Be it the death of a well-known cricketer, or a hostage siege, or the massacre of innocent children… world leaders send messages of support to the affected peoples and countries. And they do so not primarily on their own behalf, but on behalf of the nation they lead.
They say words like, “our thoughts and prayers are with you.” Except John Key, Prime Minister of New Zealand. For him (correct me please!) it is “hearts and thoughts” or similar words. But never “prayers”. [Update: Thanks, Peter Carrell, for pointing out the PM mentions Kiwis praying in response to our NZ Pike River Mine tragedy]
People of faith, people of prayer are made invisible in our country. The significance of missionaries was written out of our history books. State-educated Kiwis are given little appreciation of religion, and little understanding of how it shaped and continues to shape our world, let alone our nation.
I absolutely respect that John Key does not pray. I totally accept if he thinks it is a silly practice, a waste of time. But if, on the occasions when he speaks for us as a nation, not as a particular-party-political leader, and certainly not as an individual, then, on occasions where many people are praying for the situation he is commenting about on our behalf, I respectfully submit that he should not conceal our praying.
Here are some phrases he can use with integrity (speech writers take note): “many people in New Zealand are thinking of you and praying for you…”; “You are in the thoughts and in the prayers of many Kiwis…”;…
Our latest census has about half of the population identifying as Christian, with another 10% identifying with religions that pray. A New Zealand values survey recently indicated 60 percent believed in God and a further 20 percent in some Higher Power. 60 percent indicated they prayed, 30 percent several times a week. All these figures had increased over the previous decade.
Both our NZ national anthems are prayers addressed to God, and our national flag has four Christian crosses on it.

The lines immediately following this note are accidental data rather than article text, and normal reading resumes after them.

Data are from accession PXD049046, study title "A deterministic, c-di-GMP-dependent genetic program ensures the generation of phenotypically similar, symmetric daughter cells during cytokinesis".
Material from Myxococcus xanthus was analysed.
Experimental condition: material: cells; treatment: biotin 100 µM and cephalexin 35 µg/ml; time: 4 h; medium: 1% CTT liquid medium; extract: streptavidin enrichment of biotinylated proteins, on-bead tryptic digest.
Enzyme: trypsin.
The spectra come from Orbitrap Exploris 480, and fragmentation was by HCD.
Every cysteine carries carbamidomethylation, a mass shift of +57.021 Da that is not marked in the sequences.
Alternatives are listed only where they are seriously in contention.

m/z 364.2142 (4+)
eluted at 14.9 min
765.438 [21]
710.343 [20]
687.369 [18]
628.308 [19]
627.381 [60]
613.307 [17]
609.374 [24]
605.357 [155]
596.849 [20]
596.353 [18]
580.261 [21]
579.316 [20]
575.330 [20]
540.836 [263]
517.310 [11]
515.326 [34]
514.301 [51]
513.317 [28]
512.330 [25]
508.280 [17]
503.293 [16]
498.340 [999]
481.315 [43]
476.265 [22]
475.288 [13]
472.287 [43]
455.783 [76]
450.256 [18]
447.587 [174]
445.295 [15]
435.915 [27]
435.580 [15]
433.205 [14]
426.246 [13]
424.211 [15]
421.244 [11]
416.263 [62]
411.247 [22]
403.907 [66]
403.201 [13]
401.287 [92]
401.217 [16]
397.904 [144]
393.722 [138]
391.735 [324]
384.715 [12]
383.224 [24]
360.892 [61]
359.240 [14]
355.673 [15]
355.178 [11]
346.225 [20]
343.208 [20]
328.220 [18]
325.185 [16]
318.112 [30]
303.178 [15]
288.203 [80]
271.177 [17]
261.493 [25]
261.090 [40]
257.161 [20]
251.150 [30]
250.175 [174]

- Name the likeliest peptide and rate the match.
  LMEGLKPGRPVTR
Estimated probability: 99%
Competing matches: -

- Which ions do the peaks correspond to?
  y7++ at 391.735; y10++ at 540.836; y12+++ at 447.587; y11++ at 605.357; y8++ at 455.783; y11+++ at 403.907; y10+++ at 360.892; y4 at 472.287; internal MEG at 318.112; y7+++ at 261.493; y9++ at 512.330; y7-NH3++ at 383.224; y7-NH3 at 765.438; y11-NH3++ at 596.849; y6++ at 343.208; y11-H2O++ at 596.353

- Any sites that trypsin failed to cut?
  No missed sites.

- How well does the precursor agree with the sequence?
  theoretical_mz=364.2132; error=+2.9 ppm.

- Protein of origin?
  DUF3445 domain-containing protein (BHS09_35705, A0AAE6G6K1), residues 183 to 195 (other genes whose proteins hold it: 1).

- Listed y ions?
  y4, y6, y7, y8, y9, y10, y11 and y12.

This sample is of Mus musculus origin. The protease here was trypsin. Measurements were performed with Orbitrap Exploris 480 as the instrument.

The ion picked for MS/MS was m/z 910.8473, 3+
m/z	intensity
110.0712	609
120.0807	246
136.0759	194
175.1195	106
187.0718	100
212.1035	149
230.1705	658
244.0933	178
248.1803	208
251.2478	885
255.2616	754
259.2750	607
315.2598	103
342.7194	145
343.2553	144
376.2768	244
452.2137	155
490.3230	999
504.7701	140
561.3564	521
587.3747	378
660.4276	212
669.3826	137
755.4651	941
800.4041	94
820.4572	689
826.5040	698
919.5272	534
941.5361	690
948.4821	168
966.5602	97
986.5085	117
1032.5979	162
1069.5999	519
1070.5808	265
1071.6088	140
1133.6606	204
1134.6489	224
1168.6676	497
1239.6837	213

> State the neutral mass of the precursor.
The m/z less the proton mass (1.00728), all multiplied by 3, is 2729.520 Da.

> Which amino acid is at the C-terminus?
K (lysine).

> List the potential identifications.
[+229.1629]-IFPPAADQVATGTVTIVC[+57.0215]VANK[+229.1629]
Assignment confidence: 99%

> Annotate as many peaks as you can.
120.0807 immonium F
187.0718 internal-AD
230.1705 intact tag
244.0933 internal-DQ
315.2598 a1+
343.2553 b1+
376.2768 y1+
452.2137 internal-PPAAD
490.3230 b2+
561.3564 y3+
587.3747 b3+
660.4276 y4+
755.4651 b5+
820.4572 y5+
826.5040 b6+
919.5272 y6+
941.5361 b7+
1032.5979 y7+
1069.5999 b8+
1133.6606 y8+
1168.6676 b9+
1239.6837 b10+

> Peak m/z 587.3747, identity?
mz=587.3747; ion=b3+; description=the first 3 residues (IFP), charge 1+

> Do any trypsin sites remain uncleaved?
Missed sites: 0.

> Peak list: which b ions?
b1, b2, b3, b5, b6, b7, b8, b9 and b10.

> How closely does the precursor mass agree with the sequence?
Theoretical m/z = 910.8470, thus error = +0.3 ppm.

Each day in our parliament begins with the prayer:
Humbly acknowledging our need for Thy guidance in all things, and laying aside all private and personal interests, we beseech Thee to grant that we may conduct the affairs of this House and of our country to the glory of Thy holy name, the maintenance of true religion and justice, the honour of the Queen, and the public welfare, peace, and tranquillity of New Zealand, through Jesus Christ our Lord. Amen.
Recently the Speaker sounded out the possibility of changing this prayer to:
E te Atua Kaha Rawa (Almighty God)
Ka whakamanawa taua hunga katoa kua riro atu i mua i a tatau – moe mai okioki (We honour those who have gone before us – rest, slumber on.) We recognise the mana whenua, Te Ati Aawa, the kaitiaki of this region, Te Upoko-o-Te-Ika-a-Maui.
We acknowledge the need for guidance and lay aside all private and personal interests so that we may conduct the affairs of this House for the maintenance of justice, the honour of the Queen and the public welfare, peace, and tranquillity of New Zealand.
The Speaker has decided that the current prayer remain after a ‘substantial majority’ asked that it not change.
I live in Christchurch (note the name), the main city in the Anglican settlement of Canterbury, where streets are named after Anglican dioceses around the world.
Religion, spirituality, and prayer are more a part of NZ lives than we are often given the impression.
When tragedy happens around the world, and possibly a majority (or certainly a very significant minority) of Kiwis pray for those affected by that tragedy, I don’t want our prayers edited out of our leader’s message to them.